At the end of 2021 OPFS carried out an on-line survey with single parents claiming child maintenance. The survey explored their experiences of the CMS.

In total there was 60 respondents. These comprised of parents who were either the main carer and in receipt of child maintenance or who had previously used the service. 

Survey Findings:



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Of the 60 respondents, 83% had open and ongoing cases with the service, 10% were historic cases. Only one person (1%) responded who had, had their payments completed. Interestingly, 5% of those who participated in the study were not sure if their cases were still open, historic, or completed.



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         58% were part of the 2012 scheme

         19% didn’t know

         17% had a case in both schemes

         7% had a case in the 1993 or 2003 scheme (previously administered in CMS)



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         53% of parents had a collect and pass arrangement for their payments (collect and pay)

         25% had their payments go directly from the paying parent to the receiving parent (direct pay)

         12% had a case under both arrangements

         7% didn’t know

         3% used CMS to calculate payment and had arranged payment themselves.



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Almost half of the respondents (46%), were highly dissatisfied with the quality and service provided by CMS. In addition, a sizeable number (32%) expressed dissatisfaction with the quality and service. This clearly indicates the lack of confidence that people had in the service meeting their needs as experiences were predominately negative.


"Not very pleased with it. The paying parent is constantly late with his payments, can skip some, changes agreed payment dates, etc. I don’t think the enforcement of pay is working at all. Also, the ongoing assessments are confusing. I know my ex can be dodgy and hide his actual pay (does a lot of cash in hand jobs), and don’t feel the calculations made are reliable."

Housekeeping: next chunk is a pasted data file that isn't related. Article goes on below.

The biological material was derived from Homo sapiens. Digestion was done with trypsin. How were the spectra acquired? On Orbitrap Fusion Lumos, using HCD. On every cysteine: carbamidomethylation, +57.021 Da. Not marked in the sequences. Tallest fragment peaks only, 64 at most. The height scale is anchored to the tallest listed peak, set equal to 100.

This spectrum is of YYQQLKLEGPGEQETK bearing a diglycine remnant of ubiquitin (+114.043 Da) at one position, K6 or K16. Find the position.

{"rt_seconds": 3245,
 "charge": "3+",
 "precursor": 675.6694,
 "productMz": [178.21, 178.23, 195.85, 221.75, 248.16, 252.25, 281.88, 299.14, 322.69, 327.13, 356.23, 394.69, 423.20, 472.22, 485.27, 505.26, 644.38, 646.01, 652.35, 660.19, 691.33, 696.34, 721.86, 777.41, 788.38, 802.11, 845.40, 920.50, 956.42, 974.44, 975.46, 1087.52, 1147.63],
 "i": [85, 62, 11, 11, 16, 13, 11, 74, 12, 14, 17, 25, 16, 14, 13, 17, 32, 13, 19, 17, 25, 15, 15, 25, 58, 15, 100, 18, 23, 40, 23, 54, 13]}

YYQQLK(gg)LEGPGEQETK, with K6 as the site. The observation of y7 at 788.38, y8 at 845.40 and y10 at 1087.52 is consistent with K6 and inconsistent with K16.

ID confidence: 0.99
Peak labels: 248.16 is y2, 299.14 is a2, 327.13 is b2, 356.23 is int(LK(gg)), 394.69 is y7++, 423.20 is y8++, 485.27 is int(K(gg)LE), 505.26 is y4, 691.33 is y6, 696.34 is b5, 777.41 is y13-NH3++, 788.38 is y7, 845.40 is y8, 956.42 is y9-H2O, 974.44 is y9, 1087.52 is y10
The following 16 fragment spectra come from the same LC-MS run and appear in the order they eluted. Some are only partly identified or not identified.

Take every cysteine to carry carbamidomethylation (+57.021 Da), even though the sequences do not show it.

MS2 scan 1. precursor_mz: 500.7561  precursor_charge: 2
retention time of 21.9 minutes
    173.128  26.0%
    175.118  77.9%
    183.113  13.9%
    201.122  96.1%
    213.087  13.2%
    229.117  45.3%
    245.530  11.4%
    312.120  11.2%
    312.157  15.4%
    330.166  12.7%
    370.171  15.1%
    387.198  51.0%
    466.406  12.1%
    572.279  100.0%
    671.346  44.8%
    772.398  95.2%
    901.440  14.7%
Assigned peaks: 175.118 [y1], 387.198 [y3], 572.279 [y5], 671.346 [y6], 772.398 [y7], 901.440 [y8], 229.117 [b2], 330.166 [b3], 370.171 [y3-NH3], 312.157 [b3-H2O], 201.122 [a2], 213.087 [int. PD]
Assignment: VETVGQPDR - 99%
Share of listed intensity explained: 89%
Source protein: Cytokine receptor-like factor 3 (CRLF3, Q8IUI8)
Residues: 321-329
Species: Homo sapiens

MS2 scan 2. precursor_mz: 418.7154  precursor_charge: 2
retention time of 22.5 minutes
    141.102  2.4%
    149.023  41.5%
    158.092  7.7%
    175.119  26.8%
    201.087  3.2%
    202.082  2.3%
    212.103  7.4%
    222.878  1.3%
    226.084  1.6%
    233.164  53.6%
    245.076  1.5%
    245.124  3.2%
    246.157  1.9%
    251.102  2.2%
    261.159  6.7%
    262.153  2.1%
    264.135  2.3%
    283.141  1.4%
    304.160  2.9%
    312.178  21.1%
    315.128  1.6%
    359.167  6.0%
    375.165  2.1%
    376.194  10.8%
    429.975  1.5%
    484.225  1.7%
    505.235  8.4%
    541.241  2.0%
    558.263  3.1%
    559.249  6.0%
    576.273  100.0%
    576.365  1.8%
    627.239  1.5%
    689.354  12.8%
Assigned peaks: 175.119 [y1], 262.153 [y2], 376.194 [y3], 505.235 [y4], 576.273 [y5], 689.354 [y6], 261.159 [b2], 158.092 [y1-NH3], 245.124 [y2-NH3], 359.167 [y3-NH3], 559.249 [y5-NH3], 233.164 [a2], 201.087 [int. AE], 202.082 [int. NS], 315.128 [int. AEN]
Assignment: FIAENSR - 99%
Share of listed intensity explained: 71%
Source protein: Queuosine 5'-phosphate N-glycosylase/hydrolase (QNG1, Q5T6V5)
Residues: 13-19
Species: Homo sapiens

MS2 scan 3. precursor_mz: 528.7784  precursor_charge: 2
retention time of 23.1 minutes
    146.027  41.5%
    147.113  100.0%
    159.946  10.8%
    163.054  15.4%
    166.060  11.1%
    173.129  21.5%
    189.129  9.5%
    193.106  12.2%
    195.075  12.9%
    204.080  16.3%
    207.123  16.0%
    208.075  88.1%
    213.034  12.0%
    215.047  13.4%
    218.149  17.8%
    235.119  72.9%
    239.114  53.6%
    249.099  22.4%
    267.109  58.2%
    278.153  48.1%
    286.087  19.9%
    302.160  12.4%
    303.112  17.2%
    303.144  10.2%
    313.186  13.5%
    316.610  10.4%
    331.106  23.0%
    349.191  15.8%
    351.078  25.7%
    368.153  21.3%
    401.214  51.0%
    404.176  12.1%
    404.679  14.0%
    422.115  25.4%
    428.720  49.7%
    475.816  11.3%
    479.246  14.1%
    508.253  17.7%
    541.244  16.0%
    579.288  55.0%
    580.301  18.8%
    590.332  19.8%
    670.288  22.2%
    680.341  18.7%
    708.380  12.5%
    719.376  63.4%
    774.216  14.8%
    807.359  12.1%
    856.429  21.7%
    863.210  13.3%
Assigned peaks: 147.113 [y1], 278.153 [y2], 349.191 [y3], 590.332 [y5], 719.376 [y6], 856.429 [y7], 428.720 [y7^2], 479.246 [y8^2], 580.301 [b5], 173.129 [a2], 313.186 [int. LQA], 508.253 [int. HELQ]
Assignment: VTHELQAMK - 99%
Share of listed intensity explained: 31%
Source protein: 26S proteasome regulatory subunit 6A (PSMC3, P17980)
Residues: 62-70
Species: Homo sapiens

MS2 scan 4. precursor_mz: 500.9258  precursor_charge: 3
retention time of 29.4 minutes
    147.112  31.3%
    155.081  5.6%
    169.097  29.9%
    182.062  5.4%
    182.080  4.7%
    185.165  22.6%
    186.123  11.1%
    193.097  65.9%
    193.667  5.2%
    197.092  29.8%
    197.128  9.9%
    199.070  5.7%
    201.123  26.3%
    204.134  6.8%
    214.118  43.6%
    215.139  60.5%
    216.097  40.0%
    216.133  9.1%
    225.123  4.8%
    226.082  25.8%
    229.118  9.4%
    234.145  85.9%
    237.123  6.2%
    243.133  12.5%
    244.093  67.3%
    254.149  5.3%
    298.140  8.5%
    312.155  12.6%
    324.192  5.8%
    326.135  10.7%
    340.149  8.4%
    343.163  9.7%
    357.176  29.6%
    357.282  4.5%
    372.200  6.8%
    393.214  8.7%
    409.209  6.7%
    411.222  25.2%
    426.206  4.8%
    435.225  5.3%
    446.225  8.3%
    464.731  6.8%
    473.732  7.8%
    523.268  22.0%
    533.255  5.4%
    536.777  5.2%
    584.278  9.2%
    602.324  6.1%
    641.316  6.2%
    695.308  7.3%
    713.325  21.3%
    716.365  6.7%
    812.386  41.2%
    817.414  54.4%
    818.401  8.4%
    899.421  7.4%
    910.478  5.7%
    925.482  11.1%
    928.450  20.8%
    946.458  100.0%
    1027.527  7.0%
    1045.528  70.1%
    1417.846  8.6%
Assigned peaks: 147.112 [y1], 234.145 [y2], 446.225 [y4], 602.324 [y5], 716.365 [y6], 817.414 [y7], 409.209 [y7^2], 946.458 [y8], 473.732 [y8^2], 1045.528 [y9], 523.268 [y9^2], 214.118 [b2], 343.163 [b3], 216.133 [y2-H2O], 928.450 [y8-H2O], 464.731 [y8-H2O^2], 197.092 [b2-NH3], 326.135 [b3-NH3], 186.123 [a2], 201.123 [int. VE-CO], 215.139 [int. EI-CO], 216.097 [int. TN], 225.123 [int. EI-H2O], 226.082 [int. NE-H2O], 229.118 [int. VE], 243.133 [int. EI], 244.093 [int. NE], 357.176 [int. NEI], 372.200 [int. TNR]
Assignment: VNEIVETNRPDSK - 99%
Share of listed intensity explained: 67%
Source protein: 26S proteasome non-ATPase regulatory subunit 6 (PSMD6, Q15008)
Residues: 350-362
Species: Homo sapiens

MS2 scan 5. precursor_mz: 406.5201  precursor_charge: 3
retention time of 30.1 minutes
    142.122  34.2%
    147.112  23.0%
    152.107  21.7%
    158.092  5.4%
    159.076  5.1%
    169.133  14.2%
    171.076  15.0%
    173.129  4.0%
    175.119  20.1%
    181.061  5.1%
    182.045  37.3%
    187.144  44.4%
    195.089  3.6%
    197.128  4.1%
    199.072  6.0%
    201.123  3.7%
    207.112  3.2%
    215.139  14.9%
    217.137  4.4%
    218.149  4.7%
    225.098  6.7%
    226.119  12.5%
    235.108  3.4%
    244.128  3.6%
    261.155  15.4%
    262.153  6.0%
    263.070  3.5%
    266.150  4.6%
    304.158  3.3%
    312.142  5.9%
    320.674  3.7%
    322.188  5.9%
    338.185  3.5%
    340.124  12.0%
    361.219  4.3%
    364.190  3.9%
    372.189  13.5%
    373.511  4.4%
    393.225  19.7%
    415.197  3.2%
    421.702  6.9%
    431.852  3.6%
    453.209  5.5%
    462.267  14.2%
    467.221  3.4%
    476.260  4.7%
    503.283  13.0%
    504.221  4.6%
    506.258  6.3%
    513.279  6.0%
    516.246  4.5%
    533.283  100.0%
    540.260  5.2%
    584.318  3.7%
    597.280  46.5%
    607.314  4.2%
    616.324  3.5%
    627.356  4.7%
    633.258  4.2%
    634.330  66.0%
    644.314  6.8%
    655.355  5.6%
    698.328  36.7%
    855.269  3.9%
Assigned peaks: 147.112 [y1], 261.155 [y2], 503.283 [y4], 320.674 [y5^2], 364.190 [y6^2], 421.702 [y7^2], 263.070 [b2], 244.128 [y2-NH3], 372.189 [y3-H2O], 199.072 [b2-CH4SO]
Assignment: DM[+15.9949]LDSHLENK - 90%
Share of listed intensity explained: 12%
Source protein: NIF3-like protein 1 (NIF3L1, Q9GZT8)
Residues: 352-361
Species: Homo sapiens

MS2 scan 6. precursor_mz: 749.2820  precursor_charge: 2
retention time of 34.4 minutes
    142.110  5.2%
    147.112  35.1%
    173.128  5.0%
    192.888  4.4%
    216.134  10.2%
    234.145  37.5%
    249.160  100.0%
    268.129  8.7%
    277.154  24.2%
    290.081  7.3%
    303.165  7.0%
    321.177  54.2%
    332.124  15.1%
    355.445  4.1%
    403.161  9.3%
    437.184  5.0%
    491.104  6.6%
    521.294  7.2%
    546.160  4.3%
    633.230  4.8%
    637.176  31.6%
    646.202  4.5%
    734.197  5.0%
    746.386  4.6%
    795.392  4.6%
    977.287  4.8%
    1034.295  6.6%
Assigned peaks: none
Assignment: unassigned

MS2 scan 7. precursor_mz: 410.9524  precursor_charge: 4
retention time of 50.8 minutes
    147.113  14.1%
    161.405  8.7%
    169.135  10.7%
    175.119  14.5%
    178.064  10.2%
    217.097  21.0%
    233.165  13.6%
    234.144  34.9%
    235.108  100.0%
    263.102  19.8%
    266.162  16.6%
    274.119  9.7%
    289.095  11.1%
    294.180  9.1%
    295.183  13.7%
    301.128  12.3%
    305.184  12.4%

“The system is not fit for purpose.”

“They are far too lenient on parents who have not paid in the past

and who still have arrears. CMS are very slow also."

Only 10% were either satisfied or highly satisfied with the support they had received from CMS and 12% found that it was neither good nor bad. This is far from a ringing endorsement for a service that is supposed to be making a positive difference to the lives of all vulnerable families who are in desperate need of financial assistance.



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75% of respondents identified payment, collection, and enforcement as an issue for them. Feedback suggested that there were real challenges in payment retrieval from ex-partners.

"Constantly promising enforcement action but never done. Told one thing by one person and then total opposite… been a living nightmare I've even considered suicide over this."

“Had a claim for 4 years never received a penny, enforcement rules are not upheld and seems to just have been ignored and put aside by CMS"


54% of participants referred to the speed or quality of the customer service which they received. For the most part the feedback was negative. Issues included,

         The speed of service


"The speed of the customer service is ridiculously slow; you’re always on hold and queries are dealt with over long periods of time. I also find that those working on the customer service end sometimes have less information about how maintenance is calculated… While the customer service side can really do with improvement, the actual type of service is good."

         Communication Problems

For the most part, parents feedback about communication with CMS was negative. We noted only a couple of positive comments:

"No problems. Other parent is in arrears collect and pay works efficiently. They dealt with the changes in claim quickly and without fuss"

"Been very good at informing via letter if payment still not old ted so I can organise. As my ex-partner increased so has mine without issues. Correspondence been excellent"

         Insensitivity, speed of response, lack of consistency and generally ineffectiveness in resolving financial concerns.

“I would improve the customer service; those working with communicating with parents using the service can be so insensitive when discussing personal situations and lacking in knowledge about the services provided.”